More Than Six
or Playing the Notes Other Guitars Cannot Reach, by James R. Smith

1. Intro | 2. Guitar Types | 3. Strings | 4. Learning | 5. Repertoire | 6. Conclusion | This article was originally published in Classical Guitar Magazine


6. Conclusion

This article has outlined the major topics relating to multi-string guitars, and these are now summarised. While not easy to learn, one must accept that lutenists cope with instruments having anything from seven to thirteen courses, so learning to play a multi-string guitar is feasible. Repertoire, saving the modern compositions for a re-entrant ten-string, and some readily available renaissance and baroque lute transcriptions, is singularly absent. However, although Bach, Mozart, Debussy and a great many other fine composers did not compose for the guitar, a ten-string does make more realistic arrangements of their music a genuine option. At the same time, composers have an opportunity for exploring a new sound-scape. So where, overall, does one see multi-string guitars fitting into the guitar family? While no hard and fast proscriptions can be given, I would suggest that:

1) seven and ten-string instruments are for solo performance

2) saving the innovation of the Brahms guitar, while eight can be used for solo performance, it is ideal for small ensemble use with a dropped eighth string.

For large ensemble / guitar orchestras, the six-string members of the guitar family (octave down to bass) are the instruments of choice.
As to availability, fine instruments are available from major studios as standard catalogue items, so that waiting times are a matter of a few months. Solo makers are usually prepared to make any of the types discussed and offer a valuable customising service, though with longer waiting times. Given the will to start, there are very rewarding opportunities for the guitarist prepared to consider multi-string instruments. However, as noted at the end of my previous article on the guitar family (January 2000), nothing ventured, nothing gained.

I would like to express my appreciation of all those who have made valuable comments on this article, viz., Paul Devery, Stephen Dodgson, Paul Elliott, Steve Gibbs, Christopher Goodwin, Jonathan Leathwood, Idris Owen, Peter Reuffer, Brian Whitehouse. I am, of course, entirely responsible for the final form and content.

1. Brian Whitehouse, The Classical Guitar Centre, 51A, St. Mary's Road, Bearwood, West Midlands, B67 5DH. Tel: 0121 429 7446, international +44 121 429 7446

2. Ohana, Maurice: 'Tiento', 'Si le jour pairait', 1968 Editions M. R. Braun, Girard Billaudot Editeur, 14 Rue de Echiquier, Paris 10e.

3. Two examples of Bach Lute Suites:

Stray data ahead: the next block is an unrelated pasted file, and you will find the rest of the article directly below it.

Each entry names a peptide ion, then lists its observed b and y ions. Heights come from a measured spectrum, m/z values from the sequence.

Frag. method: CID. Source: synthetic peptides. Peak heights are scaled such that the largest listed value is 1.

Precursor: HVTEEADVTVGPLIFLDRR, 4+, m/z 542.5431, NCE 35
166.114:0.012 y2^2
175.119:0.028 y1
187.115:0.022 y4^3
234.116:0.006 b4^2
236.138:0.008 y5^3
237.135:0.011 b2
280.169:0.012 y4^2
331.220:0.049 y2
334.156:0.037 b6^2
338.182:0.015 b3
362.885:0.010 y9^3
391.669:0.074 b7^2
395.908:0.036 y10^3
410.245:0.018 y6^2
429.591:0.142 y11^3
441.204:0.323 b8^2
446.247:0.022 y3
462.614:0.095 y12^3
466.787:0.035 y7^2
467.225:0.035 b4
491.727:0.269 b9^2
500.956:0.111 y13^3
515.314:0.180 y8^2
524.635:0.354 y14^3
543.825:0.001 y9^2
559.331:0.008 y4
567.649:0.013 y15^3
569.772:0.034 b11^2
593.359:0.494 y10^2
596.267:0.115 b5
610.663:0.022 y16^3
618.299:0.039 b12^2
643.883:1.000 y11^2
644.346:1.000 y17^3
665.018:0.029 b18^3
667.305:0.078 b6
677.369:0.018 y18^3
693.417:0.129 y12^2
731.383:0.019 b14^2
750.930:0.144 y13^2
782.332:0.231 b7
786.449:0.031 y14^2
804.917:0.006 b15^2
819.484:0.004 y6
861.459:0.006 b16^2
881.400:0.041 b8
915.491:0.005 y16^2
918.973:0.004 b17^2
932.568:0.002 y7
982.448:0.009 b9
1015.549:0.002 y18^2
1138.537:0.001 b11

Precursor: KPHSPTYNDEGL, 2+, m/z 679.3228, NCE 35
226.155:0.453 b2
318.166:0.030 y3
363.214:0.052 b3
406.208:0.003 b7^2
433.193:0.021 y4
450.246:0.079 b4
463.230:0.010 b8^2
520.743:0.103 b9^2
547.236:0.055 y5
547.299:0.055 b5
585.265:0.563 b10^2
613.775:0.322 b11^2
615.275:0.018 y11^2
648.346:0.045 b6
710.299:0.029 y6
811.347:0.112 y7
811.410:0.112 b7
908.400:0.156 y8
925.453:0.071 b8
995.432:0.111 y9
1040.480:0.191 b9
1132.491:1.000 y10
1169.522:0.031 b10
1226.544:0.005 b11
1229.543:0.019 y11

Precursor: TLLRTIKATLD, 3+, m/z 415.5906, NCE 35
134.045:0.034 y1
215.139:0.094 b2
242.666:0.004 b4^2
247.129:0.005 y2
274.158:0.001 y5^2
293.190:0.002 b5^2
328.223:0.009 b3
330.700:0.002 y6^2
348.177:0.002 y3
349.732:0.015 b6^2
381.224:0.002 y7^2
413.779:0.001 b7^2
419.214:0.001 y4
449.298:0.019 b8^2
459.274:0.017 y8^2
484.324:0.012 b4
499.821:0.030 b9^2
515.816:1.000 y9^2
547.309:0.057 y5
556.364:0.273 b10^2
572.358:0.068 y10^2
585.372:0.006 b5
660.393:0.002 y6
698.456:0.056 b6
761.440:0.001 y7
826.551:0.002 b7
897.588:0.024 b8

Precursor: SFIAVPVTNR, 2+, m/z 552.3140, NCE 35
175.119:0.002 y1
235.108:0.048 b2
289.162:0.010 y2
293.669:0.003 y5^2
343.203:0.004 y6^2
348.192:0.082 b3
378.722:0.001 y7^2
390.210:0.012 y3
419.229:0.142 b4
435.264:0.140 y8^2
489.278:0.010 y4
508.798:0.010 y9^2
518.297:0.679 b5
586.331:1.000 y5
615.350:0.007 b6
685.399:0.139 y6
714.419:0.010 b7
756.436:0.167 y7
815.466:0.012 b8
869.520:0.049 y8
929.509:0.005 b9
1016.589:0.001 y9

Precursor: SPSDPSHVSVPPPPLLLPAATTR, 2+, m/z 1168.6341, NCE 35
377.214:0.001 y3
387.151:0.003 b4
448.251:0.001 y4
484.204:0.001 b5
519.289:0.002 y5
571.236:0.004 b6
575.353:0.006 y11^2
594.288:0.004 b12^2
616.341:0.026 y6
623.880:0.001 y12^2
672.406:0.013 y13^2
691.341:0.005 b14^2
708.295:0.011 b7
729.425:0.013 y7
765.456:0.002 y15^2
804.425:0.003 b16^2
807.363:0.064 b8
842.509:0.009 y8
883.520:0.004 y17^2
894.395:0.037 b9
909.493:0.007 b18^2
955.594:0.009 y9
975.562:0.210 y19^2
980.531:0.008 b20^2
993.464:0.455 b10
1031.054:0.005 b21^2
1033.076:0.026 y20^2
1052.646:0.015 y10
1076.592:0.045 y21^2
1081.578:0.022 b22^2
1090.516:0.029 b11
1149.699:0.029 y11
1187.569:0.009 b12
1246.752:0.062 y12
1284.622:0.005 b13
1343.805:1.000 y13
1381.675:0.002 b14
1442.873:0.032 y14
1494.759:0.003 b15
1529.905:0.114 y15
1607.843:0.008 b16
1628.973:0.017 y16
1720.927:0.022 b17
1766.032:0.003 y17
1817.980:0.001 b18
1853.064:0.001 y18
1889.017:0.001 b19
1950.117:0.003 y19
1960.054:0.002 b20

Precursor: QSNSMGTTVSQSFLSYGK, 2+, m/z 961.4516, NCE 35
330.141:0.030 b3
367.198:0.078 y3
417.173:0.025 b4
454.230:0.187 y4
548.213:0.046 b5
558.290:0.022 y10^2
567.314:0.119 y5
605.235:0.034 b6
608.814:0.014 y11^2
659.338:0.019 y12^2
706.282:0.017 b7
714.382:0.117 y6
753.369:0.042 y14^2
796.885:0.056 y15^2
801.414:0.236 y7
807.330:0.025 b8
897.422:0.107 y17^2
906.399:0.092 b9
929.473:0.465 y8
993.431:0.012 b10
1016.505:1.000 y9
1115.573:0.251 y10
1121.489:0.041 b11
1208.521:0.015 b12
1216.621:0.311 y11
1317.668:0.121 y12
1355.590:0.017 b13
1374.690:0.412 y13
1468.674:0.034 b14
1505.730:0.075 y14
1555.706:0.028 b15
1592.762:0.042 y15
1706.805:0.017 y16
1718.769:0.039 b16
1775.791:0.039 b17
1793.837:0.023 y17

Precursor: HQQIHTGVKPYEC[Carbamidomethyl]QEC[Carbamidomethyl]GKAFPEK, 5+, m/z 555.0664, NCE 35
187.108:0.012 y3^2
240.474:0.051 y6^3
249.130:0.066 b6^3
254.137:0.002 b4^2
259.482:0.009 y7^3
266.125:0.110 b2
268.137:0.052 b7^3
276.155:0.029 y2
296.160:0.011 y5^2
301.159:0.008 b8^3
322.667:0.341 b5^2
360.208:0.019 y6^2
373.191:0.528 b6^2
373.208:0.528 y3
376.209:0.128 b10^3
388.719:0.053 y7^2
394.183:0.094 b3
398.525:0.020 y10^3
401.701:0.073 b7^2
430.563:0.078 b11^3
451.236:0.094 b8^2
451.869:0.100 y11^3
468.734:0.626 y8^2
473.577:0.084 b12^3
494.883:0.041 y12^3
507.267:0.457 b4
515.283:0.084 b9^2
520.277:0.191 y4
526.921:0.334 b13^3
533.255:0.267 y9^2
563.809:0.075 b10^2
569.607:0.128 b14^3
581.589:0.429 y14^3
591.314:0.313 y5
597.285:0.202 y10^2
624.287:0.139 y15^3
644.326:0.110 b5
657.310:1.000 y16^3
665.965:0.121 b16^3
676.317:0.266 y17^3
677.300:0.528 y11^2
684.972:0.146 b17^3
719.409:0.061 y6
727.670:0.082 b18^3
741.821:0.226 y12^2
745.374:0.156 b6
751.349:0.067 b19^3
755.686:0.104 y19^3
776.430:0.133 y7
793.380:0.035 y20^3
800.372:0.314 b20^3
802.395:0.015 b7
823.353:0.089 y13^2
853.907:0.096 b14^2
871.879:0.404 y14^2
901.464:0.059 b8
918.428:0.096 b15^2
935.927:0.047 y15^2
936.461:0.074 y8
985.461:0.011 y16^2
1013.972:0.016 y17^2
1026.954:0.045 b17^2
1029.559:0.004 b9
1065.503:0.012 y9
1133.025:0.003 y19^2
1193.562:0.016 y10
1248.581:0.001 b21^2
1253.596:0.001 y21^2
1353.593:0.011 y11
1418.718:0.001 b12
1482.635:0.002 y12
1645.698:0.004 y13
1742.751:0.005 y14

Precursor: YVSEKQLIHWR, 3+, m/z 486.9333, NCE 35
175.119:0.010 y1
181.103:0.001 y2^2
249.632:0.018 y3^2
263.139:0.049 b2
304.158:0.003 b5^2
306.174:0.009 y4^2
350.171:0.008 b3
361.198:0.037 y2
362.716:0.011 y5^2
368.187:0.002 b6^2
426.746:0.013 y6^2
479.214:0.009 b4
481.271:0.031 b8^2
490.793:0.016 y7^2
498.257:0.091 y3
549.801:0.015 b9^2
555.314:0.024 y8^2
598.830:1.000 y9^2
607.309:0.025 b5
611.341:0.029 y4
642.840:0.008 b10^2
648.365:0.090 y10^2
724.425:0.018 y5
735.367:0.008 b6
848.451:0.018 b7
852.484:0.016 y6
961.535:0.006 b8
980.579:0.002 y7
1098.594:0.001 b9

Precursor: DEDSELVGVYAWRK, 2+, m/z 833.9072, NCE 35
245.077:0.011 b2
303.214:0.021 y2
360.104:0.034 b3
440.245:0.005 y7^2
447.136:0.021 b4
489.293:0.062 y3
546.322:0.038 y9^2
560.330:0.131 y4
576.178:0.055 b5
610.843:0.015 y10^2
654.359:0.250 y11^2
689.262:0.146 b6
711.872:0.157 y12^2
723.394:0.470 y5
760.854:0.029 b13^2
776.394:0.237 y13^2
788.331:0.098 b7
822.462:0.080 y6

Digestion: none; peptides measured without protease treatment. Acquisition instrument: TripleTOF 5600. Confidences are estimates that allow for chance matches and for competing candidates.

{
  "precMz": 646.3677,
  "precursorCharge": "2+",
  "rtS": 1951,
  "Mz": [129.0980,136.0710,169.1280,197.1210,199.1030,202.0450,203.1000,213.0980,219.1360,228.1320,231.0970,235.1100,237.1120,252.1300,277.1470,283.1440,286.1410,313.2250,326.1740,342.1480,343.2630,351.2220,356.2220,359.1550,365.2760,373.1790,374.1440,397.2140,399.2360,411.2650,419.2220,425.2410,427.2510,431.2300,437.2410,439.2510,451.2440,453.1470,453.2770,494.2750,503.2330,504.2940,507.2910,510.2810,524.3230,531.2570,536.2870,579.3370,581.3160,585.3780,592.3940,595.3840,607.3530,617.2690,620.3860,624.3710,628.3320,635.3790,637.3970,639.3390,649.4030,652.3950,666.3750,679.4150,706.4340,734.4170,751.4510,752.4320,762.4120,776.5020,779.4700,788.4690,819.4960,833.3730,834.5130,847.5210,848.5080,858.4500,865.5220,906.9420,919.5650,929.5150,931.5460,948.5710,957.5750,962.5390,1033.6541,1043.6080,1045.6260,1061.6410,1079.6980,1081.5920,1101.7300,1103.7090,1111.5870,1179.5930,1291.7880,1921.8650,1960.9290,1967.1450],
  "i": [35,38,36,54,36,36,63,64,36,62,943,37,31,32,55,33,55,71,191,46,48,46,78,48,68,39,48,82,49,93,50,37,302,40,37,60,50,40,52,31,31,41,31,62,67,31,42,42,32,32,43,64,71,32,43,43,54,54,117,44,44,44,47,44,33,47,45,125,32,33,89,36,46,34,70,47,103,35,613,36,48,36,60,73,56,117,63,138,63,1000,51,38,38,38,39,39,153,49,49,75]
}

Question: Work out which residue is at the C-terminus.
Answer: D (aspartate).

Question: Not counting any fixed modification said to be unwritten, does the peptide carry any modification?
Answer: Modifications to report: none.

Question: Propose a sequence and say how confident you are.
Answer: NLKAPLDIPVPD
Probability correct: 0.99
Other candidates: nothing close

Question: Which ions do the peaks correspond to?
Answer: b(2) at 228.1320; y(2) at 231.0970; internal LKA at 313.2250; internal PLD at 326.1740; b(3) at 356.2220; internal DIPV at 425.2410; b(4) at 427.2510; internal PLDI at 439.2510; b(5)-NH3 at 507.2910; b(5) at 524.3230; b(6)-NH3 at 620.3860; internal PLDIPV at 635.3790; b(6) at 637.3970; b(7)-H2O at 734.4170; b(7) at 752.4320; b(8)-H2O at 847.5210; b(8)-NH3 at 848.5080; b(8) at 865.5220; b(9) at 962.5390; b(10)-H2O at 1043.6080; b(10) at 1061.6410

'Bach Lute Suites for Guitar', Edited and fingered by Jerry Willard, 1980, Ariel Publications, New York.
Kompositionen für Laute, Johann Sebastian Bach, transcribed and edited by Hans Dagobert Bruger, Mseler Verlag, Wolfenbüttel and Zürich.

4. 'Intavolatura di Liuto', S. L. Weiss, transcribed by Ruggero Chiesa, Edizioni Suvini Zerbono -Milano.

5. 'Suite, e-Moll für Gitarre', Robert de VisÈe, edited by Hubert Zanoskar, Otto Heinrich Noetzal Verlag.

6. 'Intavolatura di Balli per sonar di Liuto', Gio. Maria Radino, transcribed and edited by Giuseppe Gullino, Edizioni Musicali Ditta R. Maurri, Firenze, Via del Corso.

7. 'Lauten Musik aus der Renaissance', vols 1, 2, 3, edited by Adalbert Quadt, VEB Deutscher Verlag f¸r Musik, Leipzig.

8. 'Lauten Musik aus des 17 and 18 Jarhunderts', vols 1, 2, edited by Adalbert Quadt, VEB Deutscher Verlag f¸r Musik, Leipzig.

9. CD ­ 'Introducing the Brahms Guitar', by Paul Galbraith, P.W.C. Watercourse (1996) Recital Series, Eclectic Records, 6, Barclay Terrace, Edinburgh, EH10 4HP.

10. 'Italiana' (anon 16th century), in 'Solo Guitar Playing', vol.1, by Frederich M. Noad, Schirmer Books (MacMillan Publishing Co.), New York, 3rd Edition.

11. 'Tanz', Georg Fuhrmann, in 'The Renaissance Guitar', by Frederick M. Noad, Ariel Publications, New York.

12. 'A Tutor for the Renaissance Lute', Diana Poulton, Schott (ED 12324).

13. 'Tone Production on the Classical Guitar', by John Taylor, 1978, Musical New Services Ltd, London.

14. Keyrex (price £9 plus p&p) is available from: Wayland Design at

15. "Playing the Ten String," An Approach for Guitarists, by Janet Marlowe, (Book plus CD), publ. by Janet Marlowe Music LLC.

16. Websites. These are easily found by using major search engines such as Google, Yahoo and Altavista and typing in: 10-string guitar, arch guitar, alt or alto guitar, Nestor Bonito, Steve Gibbs, Jonathan Leathwood, Janet Marlowe, Sergio Medina, Stephen Schmidt, Raphaela Smits, etc, and following the resulting links.

FRONT | 1. Intro | 2. Guitar Types | 3. Strings | 4. Learning | 5. Repertoire | 6. Conclusion

Home | Accessories | Articles | Builders | Gallery | For Sale | Composers | Guitarists | Movies | Sheet Music | Free PDFs | Recordings | Teachers | Radio | Group | Contact Us